The increase in unemployment during December 2007 – October 2009 (5.1 percentage points) was the largest such increase when compared to the previous five recessions. The US Bureau of Labor Statistics (BLS) estimates that 8.4 million jobs were lost since the start of the recession. In terms of duration, the recent recession was also the longest since World War II lasting 18 months (see National Bureau of Economic Research).
According to the Pew Research Center’s June 2010 report: “A Balance Sheet at 30 months: How the Great Recession Has Changed Life in America”, more than half of all adults in the US labor force reported a spell of unemployment, a cut in pay, a reduction in hours or an involuntary shift to part-time work since the Great Recession began in December 2007. The Pew survey also found that since December 2007, a new frugality characterizes the spending and borrowing habits of Americans (62 percent have cut back on spending) and a diminished set of expectations about their financial future and that of their children. They found a widespread concern that it will take several years to recover family finances and housing values. Moreover, studies in the US show that the earnings loss can last even 15-20 years after job separation. Massive layoffs lead to health consequences, such as stress-related illnesses in the short run and higher mortality rates for laid-off workers in the long run.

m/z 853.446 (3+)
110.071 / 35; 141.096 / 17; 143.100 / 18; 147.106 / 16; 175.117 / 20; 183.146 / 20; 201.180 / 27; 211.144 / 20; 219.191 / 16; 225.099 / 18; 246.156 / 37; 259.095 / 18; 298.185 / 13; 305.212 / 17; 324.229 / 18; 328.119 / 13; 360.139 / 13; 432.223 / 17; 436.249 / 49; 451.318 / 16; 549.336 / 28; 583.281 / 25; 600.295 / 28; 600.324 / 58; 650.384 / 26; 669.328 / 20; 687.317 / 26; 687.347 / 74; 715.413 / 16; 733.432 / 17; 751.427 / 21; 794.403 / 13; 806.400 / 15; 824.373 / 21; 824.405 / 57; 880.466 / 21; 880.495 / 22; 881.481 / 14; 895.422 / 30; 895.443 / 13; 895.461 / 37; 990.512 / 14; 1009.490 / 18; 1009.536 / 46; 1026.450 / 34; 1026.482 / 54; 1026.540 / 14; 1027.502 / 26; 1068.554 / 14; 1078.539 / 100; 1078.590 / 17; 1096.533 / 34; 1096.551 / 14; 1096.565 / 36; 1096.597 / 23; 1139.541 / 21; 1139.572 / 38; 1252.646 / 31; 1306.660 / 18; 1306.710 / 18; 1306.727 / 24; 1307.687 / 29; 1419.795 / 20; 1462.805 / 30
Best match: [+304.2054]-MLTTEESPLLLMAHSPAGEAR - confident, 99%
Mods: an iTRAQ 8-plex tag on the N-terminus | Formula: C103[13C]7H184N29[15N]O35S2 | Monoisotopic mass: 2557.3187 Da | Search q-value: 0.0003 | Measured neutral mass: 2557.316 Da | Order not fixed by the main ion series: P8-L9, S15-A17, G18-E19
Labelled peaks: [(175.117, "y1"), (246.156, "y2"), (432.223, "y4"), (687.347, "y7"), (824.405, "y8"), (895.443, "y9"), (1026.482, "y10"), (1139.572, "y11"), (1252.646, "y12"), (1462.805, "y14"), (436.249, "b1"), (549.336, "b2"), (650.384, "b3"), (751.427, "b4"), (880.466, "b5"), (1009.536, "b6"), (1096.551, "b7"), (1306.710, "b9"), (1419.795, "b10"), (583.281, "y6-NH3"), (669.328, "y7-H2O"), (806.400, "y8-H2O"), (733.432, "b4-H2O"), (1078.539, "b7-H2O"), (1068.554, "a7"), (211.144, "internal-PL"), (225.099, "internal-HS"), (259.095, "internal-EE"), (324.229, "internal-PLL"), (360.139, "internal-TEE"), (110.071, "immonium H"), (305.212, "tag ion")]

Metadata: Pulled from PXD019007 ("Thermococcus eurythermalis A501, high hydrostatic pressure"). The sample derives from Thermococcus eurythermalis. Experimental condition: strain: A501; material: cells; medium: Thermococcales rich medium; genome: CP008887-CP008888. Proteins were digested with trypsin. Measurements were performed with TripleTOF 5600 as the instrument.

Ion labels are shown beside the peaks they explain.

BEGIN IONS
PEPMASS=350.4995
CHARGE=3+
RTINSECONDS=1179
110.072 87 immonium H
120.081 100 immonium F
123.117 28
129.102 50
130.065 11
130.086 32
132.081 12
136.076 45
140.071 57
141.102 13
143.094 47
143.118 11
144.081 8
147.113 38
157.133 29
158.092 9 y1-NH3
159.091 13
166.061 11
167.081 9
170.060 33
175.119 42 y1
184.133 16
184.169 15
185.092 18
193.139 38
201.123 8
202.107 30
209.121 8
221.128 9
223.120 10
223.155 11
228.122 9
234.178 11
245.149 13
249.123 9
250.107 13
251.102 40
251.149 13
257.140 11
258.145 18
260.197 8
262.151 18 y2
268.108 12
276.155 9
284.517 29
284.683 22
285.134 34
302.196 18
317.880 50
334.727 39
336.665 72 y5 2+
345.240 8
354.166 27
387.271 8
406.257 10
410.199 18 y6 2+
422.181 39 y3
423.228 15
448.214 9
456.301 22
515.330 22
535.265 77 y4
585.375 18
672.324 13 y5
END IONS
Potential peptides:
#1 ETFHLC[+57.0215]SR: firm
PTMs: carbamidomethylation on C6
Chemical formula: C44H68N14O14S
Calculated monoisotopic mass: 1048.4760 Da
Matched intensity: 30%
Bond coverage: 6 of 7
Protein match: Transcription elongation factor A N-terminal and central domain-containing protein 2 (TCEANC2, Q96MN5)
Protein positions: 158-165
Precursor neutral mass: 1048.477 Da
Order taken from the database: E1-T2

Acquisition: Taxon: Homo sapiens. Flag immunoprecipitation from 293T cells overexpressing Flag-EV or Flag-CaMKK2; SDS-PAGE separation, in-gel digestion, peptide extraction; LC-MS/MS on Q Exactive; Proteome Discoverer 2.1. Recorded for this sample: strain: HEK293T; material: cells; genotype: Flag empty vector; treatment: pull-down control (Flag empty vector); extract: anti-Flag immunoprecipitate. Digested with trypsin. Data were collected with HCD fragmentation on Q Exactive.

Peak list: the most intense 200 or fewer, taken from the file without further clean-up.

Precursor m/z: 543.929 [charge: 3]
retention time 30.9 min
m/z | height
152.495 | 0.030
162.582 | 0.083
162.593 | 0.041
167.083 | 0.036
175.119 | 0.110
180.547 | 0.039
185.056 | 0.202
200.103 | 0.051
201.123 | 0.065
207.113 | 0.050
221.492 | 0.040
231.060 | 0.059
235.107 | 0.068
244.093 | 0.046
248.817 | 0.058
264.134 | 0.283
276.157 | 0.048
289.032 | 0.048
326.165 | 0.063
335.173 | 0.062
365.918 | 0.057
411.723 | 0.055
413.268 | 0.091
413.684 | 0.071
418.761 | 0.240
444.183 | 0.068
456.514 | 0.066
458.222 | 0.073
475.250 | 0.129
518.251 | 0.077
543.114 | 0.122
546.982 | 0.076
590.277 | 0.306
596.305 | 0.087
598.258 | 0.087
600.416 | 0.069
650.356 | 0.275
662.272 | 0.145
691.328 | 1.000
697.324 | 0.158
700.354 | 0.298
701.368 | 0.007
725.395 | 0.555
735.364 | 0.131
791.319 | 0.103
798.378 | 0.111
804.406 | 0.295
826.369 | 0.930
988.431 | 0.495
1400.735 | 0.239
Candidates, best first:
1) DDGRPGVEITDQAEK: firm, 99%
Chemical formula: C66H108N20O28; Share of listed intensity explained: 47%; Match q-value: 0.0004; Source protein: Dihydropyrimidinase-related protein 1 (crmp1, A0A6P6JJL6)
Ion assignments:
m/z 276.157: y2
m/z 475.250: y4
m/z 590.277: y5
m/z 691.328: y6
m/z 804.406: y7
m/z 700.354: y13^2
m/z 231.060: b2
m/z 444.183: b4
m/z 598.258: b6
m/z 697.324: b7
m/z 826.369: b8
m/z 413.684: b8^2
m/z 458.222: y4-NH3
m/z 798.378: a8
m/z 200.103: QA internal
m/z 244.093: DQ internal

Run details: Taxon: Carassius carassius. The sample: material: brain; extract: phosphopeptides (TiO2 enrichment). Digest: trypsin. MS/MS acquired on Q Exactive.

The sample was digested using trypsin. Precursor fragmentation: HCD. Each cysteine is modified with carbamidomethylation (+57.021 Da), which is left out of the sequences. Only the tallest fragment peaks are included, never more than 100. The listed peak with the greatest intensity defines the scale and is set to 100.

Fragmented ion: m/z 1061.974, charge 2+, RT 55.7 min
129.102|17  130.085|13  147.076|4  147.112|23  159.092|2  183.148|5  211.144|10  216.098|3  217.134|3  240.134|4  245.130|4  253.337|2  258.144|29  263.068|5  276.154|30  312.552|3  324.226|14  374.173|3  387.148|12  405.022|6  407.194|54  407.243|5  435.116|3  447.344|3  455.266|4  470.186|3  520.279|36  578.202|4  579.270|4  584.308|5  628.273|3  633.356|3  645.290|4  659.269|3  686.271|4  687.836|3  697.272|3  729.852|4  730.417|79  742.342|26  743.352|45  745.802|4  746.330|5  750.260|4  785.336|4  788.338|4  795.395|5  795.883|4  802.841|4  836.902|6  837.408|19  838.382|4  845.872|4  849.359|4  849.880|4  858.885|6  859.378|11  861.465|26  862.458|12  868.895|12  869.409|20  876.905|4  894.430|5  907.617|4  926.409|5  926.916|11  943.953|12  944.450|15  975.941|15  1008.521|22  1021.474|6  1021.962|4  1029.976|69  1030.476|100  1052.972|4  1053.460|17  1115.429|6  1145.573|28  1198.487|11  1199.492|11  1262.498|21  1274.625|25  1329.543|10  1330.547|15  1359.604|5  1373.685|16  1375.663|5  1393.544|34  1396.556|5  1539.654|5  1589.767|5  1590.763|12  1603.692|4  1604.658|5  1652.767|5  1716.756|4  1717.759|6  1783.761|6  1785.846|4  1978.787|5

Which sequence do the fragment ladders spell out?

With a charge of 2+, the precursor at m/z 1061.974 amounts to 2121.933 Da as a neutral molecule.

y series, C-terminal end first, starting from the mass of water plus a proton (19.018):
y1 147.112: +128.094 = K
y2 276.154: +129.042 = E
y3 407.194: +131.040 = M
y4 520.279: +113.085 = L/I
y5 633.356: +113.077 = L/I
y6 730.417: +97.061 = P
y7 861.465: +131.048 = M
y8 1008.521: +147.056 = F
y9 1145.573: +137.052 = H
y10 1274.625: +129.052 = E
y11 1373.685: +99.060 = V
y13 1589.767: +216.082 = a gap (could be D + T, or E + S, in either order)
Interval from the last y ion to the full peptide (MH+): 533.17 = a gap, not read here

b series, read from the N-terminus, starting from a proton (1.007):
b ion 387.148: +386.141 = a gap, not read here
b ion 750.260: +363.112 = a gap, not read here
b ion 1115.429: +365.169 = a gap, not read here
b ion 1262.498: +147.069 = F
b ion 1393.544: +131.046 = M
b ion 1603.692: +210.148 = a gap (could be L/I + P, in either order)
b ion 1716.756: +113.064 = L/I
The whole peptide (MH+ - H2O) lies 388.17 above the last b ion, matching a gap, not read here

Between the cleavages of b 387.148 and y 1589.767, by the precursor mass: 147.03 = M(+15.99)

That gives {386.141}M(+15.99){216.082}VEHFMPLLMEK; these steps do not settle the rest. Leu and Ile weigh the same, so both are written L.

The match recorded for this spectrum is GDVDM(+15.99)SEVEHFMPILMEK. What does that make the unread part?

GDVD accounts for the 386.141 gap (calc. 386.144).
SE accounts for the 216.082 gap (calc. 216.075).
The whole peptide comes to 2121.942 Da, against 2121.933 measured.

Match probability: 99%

Employment growth has weakened and remains well below crisis levels while corporate profits have gone back to pre-crisis levels while business investment remains low. The path to recovery lies in moving to a comprehensive job plan.